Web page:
American Manifesto (Mondoweiss)

If you havn’t read it, check out “My Spirit Is American (A Religious Manifesto)” by Philip Weiss. The writing is as sharp and clear as one could want. It’s a truly remarkable document. Jewish prophetic pathos roots deep into Americana. The brio reminds me of something Alfred Kazin would have written. But with venom. I like too the Baltimore connection.

A brief excerpt: I find as much power in Jim’s beating his deaf daughter in Huck Finn as I do in the binding of Isaac, and I want an identity politics that respects my spirit and the American winds that move it, from Mark Twain to Melville to Carson McCullers to Isaac Singer to Schocken’s translations of Kafka to my lapsed Protestant wife’s yoga and ayurvedhic medicine and Tarot. I don’t want chosenness. Not when I’ve learned so much from lapsed Catholics with values of humility and egalitarianism. And J Street has credibility in part because its leader’s father was in the Irgun? What does the Irgun have to teach me?

I’ve been thinking a lot about what a new American Judaism might look like, one with deep roots in America. This would be a powerful and persuasive version. It’s airtight. I don’t there’s nothing one could do to put a hole in it. This is what makes Mondoweiss a great polemicist, and a little frightening.

Like Alfred Kazin in Walker in the City, Weiss roots himself and his Judaism “on native grounds.” In almost every line of Weiss’ manifesto, I hear the thrill of America that has only come to interest me in middle age, this America myth, and the storied names and places that evoke that myth.

As a young person, none of this would have spoken to me. I don’t say this against Weiss. My American, my Jewish story is just a little different.

America never interested me when I was young, and neither did it’s literature. I went to Washington D.C., to New York, to Harper’s Ferry as a kid. None of it really took. I don’t know why. I’m sure it was my grandfather’s fault. Still a teenager he ran off to join the Jewish Legion under Allenby. Every year, after my grandmother died, he spent six months of the year with his daughter in Hadera, Israel, and six months with us in Baltimore. I was too young to know anything about the 6 Day War. I was vaguely aware of the Vietnam War on television. I was very much aware of the Yom Kippur War. I was 10 years old. I found appalling the anti-Semitism of my WASP classmates at a boy’s prep school, which I left after 8th grade. My mother did not understand as my father could understand my first ever act of real independence.

The literatures that thrilled me in high school were Russian and Yiddish, not American. I never wanted to read Melville and I almost got out of high school not reading The Great Gatsby, which I hated. My first philosophical loves were Spinoza and Nietzsche, not Emerson and Dewey. My brother adored John Waters, whereas for me it was Werner Herzog. (I’m not necessarily proud of this.) In the 1970s, the Holocaust and its memory overshadowed everything. Including America, whose stories would have seemed to me to pale in moral urgency, and which did not weigh me down with the same metaphysical burdens.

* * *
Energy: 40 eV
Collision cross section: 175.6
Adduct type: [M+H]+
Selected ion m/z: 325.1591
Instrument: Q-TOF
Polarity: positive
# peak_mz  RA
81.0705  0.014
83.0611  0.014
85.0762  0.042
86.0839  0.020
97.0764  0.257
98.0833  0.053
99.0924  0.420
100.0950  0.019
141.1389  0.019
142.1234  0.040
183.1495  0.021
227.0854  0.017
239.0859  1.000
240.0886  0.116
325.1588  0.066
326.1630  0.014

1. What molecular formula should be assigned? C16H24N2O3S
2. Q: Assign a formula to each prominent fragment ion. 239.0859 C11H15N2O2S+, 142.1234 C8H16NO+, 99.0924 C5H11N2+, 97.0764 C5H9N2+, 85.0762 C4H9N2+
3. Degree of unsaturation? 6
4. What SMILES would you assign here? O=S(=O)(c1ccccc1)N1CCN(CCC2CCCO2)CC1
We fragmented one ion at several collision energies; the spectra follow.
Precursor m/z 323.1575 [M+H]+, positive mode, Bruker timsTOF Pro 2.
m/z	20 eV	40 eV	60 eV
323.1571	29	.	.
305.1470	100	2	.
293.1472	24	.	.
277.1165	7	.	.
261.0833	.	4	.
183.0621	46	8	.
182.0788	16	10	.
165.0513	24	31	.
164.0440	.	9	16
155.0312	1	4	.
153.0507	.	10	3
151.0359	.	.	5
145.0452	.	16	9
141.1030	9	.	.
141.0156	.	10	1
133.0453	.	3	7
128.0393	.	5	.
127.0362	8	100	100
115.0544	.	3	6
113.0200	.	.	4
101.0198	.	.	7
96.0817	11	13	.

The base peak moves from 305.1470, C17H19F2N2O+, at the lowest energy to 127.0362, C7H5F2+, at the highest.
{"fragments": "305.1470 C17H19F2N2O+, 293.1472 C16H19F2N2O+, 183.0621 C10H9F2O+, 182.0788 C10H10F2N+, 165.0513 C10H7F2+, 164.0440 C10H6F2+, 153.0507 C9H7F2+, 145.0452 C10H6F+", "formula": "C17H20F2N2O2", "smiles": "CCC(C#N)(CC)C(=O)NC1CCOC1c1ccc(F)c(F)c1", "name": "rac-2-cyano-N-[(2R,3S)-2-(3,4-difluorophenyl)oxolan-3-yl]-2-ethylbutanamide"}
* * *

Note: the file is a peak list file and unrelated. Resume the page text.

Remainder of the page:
You can complain about the Holocaust industry all you want. But in the early 1970s, the obsession with the Holocaust was still fresh, and much less manufactured and less synthetic than it is today. The same was true of Zionism.

My first ideological commitments were to Labor Zionism. My first deep social bonds outside the home were to my friends in Habonim. I came to the religious stuff later on my own. None of this had anything to do with chosenness or messianism in any overt way that I can recall. Not in my family.

The interest in and attraction to religion and to Judaism took longer to develop. They had more to do with Dostoyevsky, Spinoza, Nietzsche, and I.B. Singer. Romantic religion appealed to me because I found it aesthetic. But if religion made sense to me at all, it would have been thanks to the radical negations of Richard Rubenstein in After Auschwitz. None of this had anything to do with America. For awhile, it was all brought to bear on the Israel in my family DNA. It later took off on its own.

When I went to graduate school, I threw myself into the Germans. I also read Kaplan, Heschel, and Soloveitchik. But  the Ameircans interested me less. Compared to the Germans, they wrote with less verve, with less art and artfulness. I prepared my dissertation and first book on post-Holocaust theology, and my second book on Buber, Rosenzweig, and German Expressionism.

I don’t think my synagogue is as bad a place as Weiss seems to think all mainstream synagogues are. I definitely don’t think Israel is as bad a place as he thinks it is. About Israel, he obsesses like a Zionist, which I think is kind of funny. With all due respect, what I think his take tends to miss is the ordinary character of quotidian places, even severely stressed ones like Israel. I think he’s like a person who thinks in bright red flags.

I might find the America pathos of his American Manifesto too breathy. It’s not the story he would tell if he lived on Onondoga Territory. But that’s okay. This is his story and he has his right to it. I like breathy, and this is great breathy pathos.

If I now come to that place, to America, where Weiss first began as a kid in Baltimore, it’s because I too now want to find something in America that I can’t find in the Germans, that I can’t find in the Holocaust, and that I can’t find in Israel, that “production of a new and fairer whole” cited in Perestroika by Tony Kushner from Emerson “On Art.” 

I just don’t want to be angry about it.

About zjb

Zachary Braiterman is Professor of Religion in the Department of Religion at Syracuse University. His specialization is modern Jewish thought and philosophical aesthetics.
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